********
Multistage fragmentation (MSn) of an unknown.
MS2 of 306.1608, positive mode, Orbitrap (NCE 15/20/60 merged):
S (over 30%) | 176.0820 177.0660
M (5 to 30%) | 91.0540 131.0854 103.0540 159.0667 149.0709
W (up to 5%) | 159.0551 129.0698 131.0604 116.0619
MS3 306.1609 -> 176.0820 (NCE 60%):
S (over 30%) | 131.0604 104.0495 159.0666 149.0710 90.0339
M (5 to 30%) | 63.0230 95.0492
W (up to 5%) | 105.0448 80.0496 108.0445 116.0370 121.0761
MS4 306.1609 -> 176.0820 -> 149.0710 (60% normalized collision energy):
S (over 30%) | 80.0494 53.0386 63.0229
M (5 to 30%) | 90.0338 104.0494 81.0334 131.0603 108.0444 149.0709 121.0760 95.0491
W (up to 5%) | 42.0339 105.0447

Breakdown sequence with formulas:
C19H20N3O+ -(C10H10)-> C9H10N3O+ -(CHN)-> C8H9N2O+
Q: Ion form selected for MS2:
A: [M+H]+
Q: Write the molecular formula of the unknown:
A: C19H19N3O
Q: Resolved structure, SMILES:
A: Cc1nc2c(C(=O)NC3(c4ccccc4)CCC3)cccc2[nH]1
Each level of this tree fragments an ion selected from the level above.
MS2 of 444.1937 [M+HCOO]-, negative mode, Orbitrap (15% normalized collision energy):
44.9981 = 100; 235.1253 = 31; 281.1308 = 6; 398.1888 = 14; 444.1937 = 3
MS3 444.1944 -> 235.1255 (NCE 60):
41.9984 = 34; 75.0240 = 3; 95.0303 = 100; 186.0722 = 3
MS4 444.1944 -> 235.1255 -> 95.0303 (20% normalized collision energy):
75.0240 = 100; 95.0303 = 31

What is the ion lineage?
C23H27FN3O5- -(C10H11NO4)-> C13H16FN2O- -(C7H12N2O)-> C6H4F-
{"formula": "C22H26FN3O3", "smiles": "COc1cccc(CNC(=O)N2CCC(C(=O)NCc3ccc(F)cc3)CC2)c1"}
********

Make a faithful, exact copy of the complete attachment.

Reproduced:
Multistage fragmentation (MSn) of an unknown.
MS2 of 306.1608, positive mode, Orbitrap (NCE 15/20/60 merged):
S (over 30%) | 176.0820 177.0660
M (5 to 30%) | 91.0540 131.0854 103.0540 159.0667 149.0709
W (up to 5%) | 159.0551 129.0698 131.0604 116.0619
MS3 306.1609 -> 176.0820 (NCE 60%):
S (over 30%) | 131.0604 104.0495 159.0666 149.0710 90.0339
M (5 to 30%) | 63.0230 95.0492
W (up to 5%) | 105.0448 80.0496 108.0445 116.0370 121.0761
MS4 306.1609 -> 176.0820 -> 149.0710 (60% normalized collision energy):
S (over 30%) | 80.0494 53.0386 63.0229
M (5 to 30%) | 90.0338 104.0494 81.0334 131.0603 108.0444 149.0709 121.0760 95.0491
W (up to 5%) | 42.0339 105.0447

Breakdown sequence with formulas:
C19H20N3O+ -(C10H10)-> C9H10N3O+ -(CHN)-> C8H9N2O+
Q: Ion form selected for MS2:
A: [M+H]+
Q: Write the molecular formula of the unknown:
A: C19H19N3O
Q: Resolved structure, SMILES:
A: Cc1nc2c(C(=O)NC3(c4ccccc4)CCC3)cccc2[nH]1
Each level of this tree fragments an ion selected from the level above.
MS2 of 444.1937 [M+HCOO]-, negative mode, Orbitrap (15% normalized collision energy):
44.9981 = 100; 235.1253 = 31; 281.1308 = 6; 398.1888 = 14; 444.1937 = 3
MS3 444.1944 -> 235.1255 (NCE 60):
41.9984 = 34; 75.0240 = 3; 95.0303 = 100; 186.0722 = 3
MS4 444.1944 -> 235.1255 -> 95.0303 (20% normalized collision energy):
75.0240 = 100; 95.0303 = 31

What is the ion lineage?
C23H27FN3O5- -(C10H11NO4)-> C13H16FN2O- -(C7H12N2O)-> C6H4F-
{"formula": "C22H26FN3O3", "smiles": "COc1cccc(CNC(=O)N2CCC(C(=O)NCc3ccc(F)cc3)CC2)c1"}